If you're an investor in XM Satellite Radio (NASDAQ:XMSR) or Sirius (NASDAQ:SIRI), you can rest easy when you hear that satellite radio provider WorldSpace is going public. The country's duopoly is secure; there is no third entity clawing away at the domestic airspace.

In fact, if you like XM or Sirius, WorldSpace may be an intriguing possibility for your ultimate growth portfolio. The company raised its IPO price to a range between $16 and $18 a share yesterday -- $2 higher than originally planned.

WorldSpace has been pumping out satellite radio streams in Europe, Africa, the Middle East, and parts of Asia since 1999. It was originally launched as a free service but rolled toward the more promising monthly-subscriber model a year later.

WorldSpace was an early investor in XM. It also provided XM with some of the necessary technology to kick off its business. Yesterday, XM returned the favor by announcing a $25 million investment in WorldSpace that would also expand their partnership.

Digital radio is clearly one of the more exciting emerging industries. XM and Sirius expect to combine for 8.2 million subscribers by the end of the year. The potential of WorldSpace and its coverage map, which spans the globe, is enormous. So, however, are the risks.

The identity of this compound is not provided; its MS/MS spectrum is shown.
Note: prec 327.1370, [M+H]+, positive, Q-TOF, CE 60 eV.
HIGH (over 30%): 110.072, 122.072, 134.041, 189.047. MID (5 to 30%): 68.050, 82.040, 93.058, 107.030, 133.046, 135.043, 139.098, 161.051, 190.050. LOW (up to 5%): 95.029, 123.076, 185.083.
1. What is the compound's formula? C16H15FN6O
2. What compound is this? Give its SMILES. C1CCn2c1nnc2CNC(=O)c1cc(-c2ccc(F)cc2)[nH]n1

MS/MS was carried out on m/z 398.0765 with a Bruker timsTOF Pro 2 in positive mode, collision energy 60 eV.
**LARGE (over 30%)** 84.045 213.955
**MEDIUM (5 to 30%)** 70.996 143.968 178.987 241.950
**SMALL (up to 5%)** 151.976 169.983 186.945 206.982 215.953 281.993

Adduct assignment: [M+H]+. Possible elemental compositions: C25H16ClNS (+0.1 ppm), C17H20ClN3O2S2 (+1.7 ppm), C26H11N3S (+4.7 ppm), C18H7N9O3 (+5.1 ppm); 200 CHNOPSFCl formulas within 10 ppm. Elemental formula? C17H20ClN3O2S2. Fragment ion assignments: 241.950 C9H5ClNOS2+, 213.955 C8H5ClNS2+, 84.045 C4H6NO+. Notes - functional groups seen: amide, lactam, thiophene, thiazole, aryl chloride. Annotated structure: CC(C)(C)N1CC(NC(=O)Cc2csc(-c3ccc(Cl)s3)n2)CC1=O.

Satellite radio isn't the only terrestrial-radio killer out there. Companies like Apple Computer (NASDAQ:AAPL), Yahoo! (NASDAQ:YHOO), Napster (NASDAQ:NAPS), and RealNetworks (NASDAQ:RNWK) are all selling song downloads that give music fans a tailored listening experience. Podcasting's popularity and the growth spurt at Audible (NASDAQ:ADBL) are opening up options for aficionados of the spoken word.

That's why WorldSpace may be even more compelling than the domestic providers, since it taps into developing markets that lack similar distractions. Naturally, a lack of disposable income in many of WorldSpace's broadcasting regions will be working against its marketing efforts. No one said it would be easy. Then again, perhaps that's why it seems so worthwhile.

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Longtime Fool contributor Rick Munarriz thinks it's cool that Sirius broadcasts The Motley Fool Radio Show four times over the weekend. He does not own shares in any of the companies mentioned in this story, though he is a satellite radio subscriber.He is also part of theRule Breakersnewsletter research team, seeking out tomorrow's ultimate growth stocks a day early.The Fool has adisclosure policy.